Review by L.J. Sysko
UNDID IN THE LAND OF UNDONE
by Lee Upton
New Issues Poetry & Prose
Western Michigan University
1903 W. Michigan Avenue
Kalamazoo, MI 49008-5463
ISBN 1-930974-72-8 / 978-1-930974-72-2
2007, 81 pp., $14.00
Lee Upton is lucky she is a poet over 40-years-old. If she were any younger, she would have been anointed the Voice of Generation X because her latest book, Undid in the Land of Undone, gives voice to the ambitious ambivalence and outlandish irony of those born between 1965 and 1980. Alas, Upton is more mature, more accomplished, and more poised to speak— full-throated and craftily— the truth as she sees it than any Gen X’er could. And so we are lucky. This is a book for those of us who have lived long enough to look backward and forward with equal parts forbearance and chagrin. Lee Upton’s poems manage the winsome trick of vacillating between wildly diverse subjects and tones—from indictment of others to self-implication, from the wily to the vulnerable, from classical allusion to pop references—the reader cannot escape the sense, while strolling this gallery of Upton’s mid-life masterpieces, that she has entered the mind of an extravagantly intelligent big sister with an ax or two to grind.
Lee Upton is the author of nine books, a published writer of fiction as well as poetry, and the writer-in-residence at Lafayette College in Easton, Pennsylvania. Undid in the Land of Undone is her fifth book of poetry. She is a recipient of the National Poetry Series Award, the Pushcart Prize, and the Georgia Contemporary Poetry Series Award. For two excellent poems that appear in Undid in the Land of Undone, Upton was presented with awards by The Poetry Society of America in 2005. The Lyric Poetry Award was given for “And though she be but little, she is fierce,” a poem whose title is taken from A Midsummer Night’s Dream. Award judge Susan Wheeler wrote of the poem, “It seems to put no foot in the wrong place…and makes sparkling comparisons, both apt and unexpected. Though it be modest, the poem be steel.” The Writer Magazine/Emily Dickinson Award, judged by Mark Doty, was given for “Dickinson’s Day Lilies,” a poem that amplifies the moment in Emily Dickinson’s life when she met her erstwhile editor, Thomas Wentworth Higginson.
“Dickinson’s Day Lilies” makes use of metaphor in a mode similar to that employed by Sylvia Plath in her tragic hospitalization poem, “Tulips.” Like Plath’s flowers, Upton’s blooms signify internal feminine power. But, in Plath’s poem, that power never finds a voice, in part because it fails to recognize itself. Conversely, Upton’s self-conscious Dickinson knows her voice, her power. At the close of the poem, Dickinson retreats back into the quietude of her existence, saying, “They weren’t what would make her,” referring to the flowers. But, of course Upton’s noun serves a double purpose: “they” are the others like Higginson whose esteem she ambivalently seeks. Upton’s Dickinson concludes that, rather than lament the isolation of her condition as Plath does, she will relish it. In fact, she fears the intrusion the meeting may have brought upon her work: “What have I said?/Who saw in me a specimen?/But what had she given away/but a camouflage.” Dickinson’s talent, the wild thing it is, receives counsel from its owner to “breathe in,/do not roar./The lion in the parlor/ is playing the lily bearer.”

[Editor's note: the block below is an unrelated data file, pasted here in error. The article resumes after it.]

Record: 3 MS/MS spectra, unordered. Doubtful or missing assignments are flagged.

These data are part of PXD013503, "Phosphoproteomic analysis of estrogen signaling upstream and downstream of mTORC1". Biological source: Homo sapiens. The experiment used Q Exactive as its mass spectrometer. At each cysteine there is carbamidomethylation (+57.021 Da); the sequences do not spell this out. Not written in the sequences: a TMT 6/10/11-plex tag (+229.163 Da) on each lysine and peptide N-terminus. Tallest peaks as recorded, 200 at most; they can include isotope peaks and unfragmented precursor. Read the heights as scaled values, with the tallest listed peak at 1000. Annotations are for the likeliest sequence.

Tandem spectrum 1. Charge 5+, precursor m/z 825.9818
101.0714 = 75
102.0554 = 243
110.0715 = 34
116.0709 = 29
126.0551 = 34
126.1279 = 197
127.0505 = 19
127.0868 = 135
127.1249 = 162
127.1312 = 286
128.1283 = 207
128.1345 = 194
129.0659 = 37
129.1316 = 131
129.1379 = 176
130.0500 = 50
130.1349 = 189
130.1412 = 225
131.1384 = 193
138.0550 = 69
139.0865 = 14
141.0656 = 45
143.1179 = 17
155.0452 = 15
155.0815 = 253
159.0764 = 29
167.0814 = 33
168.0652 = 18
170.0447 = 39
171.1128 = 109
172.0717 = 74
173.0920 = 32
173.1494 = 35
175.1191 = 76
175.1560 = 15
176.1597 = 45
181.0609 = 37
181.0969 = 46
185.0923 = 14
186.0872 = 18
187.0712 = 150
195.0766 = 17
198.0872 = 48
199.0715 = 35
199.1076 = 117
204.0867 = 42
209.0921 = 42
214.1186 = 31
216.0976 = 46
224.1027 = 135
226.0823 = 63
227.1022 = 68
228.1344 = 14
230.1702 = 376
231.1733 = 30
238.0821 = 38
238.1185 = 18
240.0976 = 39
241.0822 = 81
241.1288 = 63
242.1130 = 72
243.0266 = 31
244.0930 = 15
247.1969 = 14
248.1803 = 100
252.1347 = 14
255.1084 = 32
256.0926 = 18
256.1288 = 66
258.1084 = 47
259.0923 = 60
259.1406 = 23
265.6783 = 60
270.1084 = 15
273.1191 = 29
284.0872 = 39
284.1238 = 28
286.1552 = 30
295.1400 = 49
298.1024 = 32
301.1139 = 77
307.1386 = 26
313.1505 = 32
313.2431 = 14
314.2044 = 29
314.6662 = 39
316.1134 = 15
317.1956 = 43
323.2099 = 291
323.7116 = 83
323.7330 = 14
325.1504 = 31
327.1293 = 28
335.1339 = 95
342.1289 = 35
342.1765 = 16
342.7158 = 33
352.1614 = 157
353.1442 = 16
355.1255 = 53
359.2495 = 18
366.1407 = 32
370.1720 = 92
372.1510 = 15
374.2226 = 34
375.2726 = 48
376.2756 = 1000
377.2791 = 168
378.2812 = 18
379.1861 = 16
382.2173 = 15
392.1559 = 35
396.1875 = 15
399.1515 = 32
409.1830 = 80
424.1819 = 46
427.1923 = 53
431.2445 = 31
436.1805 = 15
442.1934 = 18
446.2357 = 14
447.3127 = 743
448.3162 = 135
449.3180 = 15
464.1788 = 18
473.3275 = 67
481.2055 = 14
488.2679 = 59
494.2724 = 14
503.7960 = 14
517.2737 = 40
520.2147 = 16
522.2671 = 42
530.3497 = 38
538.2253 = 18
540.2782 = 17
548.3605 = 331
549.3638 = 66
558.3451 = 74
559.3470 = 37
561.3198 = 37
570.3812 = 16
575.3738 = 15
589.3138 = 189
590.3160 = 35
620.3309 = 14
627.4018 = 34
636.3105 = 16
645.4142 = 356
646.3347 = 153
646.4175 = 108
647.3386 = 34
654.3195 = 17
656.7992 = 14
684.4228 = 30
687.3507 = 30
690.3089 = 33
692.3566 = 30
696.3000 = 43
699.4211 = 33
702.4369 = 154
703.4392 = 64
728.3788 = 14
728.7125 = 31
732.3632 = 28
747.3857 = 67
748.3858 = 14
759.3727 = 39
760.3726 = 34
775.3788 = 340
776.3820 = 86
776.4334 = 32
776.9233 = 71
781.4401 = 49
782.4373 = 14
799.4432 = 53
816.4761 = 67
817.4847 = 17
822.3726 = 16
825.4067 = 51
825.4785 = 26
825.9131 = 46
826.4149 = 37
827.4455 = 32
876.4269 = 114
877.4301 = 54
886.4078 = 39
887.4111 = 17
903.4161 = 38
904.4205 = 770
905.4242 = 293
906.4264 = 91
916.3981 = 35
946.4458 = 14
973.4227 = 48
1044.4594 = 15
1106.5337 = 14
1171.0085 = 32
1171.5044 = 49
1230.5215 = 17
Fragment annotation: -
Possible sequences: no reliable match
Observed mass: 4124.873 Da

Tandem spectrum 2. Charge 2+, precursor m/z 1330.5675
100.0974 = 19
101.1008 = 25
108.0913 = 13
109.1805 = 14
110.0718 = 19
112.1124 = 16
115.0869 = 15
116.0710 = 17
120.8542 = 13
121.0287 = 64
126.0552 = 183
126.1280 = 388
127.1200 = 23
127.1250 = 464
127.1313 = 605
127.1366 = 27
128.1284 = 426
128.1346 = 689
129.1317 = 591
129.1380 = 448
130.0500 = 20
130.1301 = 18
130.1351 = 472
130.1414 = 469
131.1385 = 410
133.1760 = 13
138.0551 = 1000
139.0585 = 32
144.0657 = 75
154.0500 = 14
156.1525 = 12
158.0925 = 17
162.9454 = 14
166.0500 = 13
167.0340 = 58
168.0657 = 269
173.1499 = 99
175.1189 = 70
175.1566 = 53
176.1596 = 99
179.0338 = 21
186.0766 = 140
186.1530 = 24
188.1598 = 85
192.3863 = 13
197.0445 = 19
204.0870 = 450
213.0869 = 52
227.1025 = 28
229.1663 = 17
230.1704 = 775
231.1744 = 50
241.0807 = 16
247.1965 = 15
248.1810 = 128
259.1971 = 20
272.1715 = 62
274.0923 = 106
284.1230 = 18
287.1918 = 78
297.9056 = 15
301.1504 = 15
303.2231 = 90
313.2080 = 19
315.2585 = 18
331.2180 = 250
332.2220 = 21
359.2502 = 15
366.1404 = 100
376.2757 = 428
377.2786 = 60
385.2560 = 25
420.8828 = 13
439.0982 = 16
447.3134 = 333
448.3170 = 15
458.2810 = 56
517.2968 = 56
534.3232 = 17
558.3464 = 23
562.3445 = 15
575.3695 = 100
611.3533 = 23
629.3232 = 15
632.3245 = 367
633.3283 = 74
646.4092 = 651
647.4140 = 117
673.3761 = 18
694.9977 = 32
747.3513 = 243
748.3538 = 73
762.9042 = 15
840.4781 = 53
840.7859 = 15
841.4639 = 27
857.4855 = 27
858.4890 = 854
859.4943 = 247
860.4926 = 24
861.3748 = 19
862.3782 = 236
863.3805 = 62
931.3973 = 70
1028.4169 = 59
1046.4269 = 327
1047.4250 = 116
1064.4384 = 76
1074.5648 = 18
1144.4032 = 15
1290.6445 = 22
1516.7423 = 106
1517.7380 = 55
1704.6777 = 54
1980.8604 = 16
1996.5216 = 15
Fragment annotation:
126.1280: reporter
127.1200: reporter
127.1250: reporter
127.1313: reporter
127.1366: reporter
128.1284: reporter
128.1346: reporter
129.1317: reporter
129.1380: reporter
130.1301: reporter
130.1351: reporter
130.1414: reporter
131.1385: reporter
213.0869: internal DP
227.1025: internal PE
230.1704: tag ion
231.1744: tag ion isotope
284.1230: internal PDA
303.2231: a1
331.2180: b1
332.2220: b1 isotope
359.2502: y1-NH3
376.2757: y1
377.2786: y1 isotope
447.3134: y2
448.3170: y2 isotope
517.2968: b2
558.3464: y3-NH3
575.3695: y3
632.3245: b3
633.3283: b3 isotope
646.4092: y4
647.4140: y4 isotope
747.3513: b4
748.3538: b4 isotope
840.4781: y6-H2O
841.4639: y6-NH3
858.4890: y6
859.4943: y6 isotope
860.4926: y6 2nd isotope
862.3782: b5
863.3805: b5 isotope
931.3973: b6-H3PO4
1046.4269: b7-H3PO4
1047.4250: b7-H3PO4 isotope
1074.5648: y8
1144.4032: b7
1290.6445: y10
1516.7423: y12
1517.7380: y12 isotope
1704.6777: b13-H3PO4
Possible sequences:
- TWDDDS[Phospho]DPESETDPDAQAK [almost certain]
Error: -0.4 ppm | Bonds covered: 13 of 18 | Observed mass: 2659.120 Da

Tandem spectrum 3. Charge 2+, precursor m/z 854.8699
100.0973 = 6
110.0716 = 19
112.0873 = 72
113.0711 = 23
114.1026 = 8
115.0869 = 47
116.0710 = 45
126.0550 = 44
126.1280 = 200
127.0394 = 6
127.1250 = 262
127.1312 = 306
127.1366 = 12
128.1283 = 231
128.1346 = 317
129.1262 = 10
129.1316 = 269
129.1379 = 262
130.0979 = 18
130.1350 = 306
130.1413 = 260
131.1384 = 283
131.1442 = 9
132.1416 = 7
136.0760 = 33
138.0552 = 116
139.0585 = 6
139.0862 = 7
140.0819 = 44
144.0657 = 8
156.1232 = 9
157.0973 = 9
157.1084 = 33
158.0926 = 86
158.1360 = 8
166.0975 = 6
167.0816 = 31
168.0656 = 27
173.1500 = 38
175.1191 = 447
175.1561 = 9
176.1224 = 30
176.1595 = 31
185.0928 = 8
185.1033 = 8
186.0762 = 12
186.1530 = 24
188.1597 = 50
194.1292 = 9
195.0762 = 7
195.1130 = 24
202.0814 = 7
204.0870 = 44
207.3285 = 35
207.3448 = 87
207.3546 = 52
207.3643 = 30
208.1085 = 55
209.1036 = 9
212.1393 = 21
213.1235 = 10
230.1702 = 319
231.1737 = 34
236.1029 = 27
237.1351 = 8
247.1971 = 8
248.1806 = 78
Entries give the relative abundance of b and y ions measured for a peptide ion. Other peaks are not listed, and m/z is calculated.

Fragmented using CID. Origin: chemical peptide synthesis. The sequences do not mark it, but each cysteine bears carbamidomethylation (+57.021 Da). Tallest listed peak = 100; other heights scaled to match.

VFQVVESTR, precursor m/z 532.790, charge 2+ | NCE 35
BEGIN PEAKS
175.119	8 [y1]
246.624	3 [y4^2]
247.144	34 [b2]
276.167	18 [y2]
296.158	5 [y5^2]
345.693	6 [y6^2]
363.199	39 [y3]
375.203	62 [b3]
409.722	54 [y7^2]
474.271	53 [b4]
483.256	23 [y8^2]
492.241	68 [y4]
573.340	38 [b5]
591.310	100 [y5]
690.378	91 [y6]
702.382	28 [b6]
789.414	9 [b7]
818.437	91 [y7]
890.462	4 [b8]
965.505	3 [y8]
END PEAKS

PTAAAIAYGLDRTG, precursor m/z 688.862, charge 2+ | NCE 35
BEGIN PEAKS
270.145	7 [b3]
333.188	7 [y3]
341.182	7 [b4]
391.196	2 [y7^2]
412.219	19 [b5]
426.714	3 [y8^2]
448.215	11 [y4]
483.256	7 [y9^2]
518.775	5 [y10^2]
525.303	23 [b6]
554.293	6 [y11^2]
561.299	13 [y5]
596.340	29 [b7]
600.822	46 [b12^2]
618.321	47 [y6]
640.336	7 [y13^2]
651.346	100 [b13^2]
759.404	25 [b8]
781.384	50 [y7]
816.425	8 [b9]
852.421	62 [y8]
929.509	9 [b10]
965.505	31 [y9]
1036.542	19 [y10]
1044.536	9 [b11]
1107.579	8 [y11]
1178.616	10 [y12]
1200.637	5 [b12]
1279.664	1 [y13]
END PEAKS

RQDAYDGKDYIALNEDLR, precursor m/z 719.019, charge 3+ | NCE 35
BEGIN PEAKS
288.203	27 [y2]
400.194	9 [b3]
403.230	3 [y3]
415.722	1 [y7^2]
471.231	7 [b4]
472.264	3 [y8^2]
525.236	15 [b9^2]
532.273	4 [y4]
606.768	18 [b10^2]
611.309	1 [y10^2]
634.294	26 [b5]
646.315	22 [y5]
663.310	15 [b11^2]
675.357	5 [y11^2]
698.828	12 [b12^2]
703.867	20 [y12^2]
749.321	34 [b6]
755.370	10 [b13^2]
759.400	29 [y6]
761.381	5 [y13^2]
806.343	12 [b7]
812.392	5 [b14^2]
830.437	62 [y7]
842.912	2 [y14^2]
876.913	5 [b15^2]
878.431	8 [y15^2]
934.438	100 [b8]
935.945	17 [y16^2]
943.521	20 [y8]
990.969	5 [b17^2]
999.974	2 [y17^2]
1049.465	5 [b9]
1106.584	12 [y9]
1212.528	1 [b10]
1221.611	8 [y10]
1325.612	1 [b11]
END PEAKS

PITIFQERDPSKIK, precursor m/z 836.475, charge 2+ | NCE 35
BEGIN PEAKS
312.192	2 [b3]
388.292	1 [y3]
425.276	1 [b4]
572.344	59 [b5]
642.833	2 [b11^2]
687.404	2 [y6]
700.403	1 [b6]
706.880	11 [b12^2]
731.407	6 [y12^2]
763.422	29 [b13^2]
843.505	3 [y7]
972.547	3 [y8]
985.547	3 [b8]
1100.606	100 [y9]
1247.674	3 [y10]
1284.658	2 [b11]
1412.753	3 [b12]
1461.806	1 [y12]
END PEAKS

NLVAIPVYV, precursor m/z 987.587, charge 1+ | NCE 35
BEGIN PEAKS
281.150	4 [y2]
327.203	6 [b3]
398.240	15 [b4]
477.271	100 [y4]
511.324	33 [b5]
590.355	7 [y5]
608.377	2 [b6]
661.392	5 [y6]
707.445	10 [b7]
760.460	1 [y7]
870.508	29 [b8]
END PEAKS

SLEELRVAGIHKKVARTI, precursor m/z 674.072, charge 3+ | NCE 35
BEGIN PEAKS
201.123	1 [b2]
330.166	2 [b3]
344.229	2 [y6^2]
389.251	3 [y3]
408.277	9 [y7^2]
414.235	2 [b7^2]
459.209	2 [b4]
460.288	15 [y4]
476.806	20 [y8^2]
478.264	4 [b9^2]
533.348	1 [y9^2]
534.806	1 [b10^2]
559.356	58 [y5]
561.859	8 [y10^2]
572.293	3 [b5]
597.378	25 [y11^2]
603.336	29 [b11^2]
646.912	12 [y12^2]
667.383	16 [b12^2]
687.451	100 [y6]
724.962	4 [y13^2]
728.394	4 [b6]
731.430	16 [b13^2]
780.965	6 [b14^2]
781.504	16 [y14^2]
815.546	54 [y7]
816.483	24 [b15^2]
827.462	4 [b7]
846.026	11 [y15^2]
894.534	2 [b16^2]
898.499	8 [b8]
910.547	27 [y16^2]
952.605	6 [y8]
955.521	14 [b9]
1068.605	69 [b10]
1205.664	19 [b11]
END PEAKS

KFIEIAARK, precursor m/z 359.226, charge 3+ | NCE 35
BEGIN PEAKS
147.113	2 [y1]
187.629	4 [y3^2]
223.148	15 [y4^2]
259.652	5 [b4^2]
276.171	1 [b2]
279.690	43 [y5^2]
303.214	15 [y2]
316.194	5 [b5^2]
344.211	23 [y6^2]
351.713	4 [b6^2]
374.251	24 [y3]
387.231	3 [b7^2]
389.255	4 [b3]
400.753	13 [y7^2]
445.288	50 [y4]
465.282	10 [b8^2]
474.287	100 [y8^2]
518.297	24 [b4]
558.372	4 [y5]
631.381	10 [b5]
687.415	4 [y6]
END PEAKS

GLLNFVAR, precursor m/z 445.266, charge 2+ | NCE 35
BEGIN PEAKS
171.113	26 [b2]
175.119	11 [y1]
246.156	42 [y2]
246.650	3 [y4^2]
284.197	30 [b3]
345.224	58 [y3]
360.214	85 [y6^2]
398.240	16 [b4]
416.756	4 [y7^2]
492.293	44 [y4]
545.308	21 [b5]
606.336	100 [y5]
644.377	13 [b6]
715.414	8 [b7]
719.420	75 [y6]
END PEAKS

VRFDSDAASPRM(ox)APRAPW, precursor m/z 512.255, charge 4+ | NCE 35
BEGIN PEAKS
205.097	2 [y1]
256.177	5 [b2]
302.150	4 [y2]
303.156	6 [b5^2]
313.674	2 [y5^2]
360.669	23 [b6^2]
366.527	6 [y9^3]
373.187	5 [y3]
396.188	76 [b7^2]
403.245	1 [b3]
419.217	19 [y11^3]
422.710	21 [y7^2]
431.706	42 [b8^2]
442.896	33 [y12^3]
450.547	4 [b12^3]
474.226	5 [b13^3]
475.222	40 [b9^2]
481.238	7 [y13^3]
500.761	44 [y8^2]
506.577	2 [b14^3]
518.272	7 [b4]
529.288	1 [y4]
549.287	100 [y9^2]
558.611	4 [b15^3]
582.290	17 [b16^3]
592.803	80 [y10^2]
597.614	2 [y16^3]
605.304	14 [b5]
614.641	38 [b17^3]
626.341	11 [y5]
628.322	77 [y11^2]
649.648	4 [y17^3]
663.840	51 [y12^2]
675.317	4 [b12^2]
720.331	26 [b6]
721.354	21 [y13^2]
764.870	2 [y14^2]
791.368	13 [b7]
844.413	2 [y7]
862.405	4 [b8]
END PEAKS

As it is here, Upton’s third person speaker’s voice is braided with the Dickinsonian first person voice. As such, this technique prevents this poem, and many others in this book, from becoming stale under the weight of Upton’s heady diction and cymbal-crash witticisms. For lovers of Dickinson, the poem paints a scene we wish we could have witnessed. Upton is a knowing and clever guide. This is Dickinson for the 21st century—the one extolled by Adrienne Rich in “Vesuvius at Home,” the one who knows what she’s got and isn’t going to efface it for all the society in Amherst. This is the voice Plath might have had if she had lived, if she had slogged through those early years to winch the corners of her mouth skyward in a wry and knowing smile.
Beyond “Dickinson’s Day Lilies,” there are so many intriguing and technically adept poems in Upton’s new volume. Poems like “Ancient Art” that open with zingers like: “Come Down, Dido//Off the pyre./Forget the man./Remember your resume.” There are poems with zany titles like: “You Made Me Read You And I Didn’t Want To Do It,” “100 Ways To Say ‘You’re Not Taking This As Well As We Hoped,’” and “Soitenly” which enumerates the ways in which Upton considers Larry, from the Three Stooges, “sexual,” “well-meaning husband material.” And then there are the tender and riskier poems like “Omniscient Love” and “The Changeling” which delve into the dangerous territory of familial recrimination with astuteness and hard-won grit. Readers can sense the greater risk in these poems.
Lee Upton’s imaginative freedom, technical mastery, and confidence of voice are on full display in the essential Undid in the Land of Undone. This poet, a woman who quietly but firmly taught my undergraduate creative writing class at Lafayette College in 1995, has written a book for this decade, this time—about the spectre of ambivalence—warning of its costs with humor, wit, and decidedly unambivalent precision.
L.J. Sysko received her Bachelor’s degree in English from Lafayette College and her M.F.A in Poetry from New England College. Her poems have appeared (or are forthcoming) in Ploughshares, 5AM, New York Quarterly, Alehouse, and www.dirtynapkin.com. She lives in Wilmington, Delaware with her family and teaches English at Tower Hill School. She can be contacted at firstname.lastname@example.org.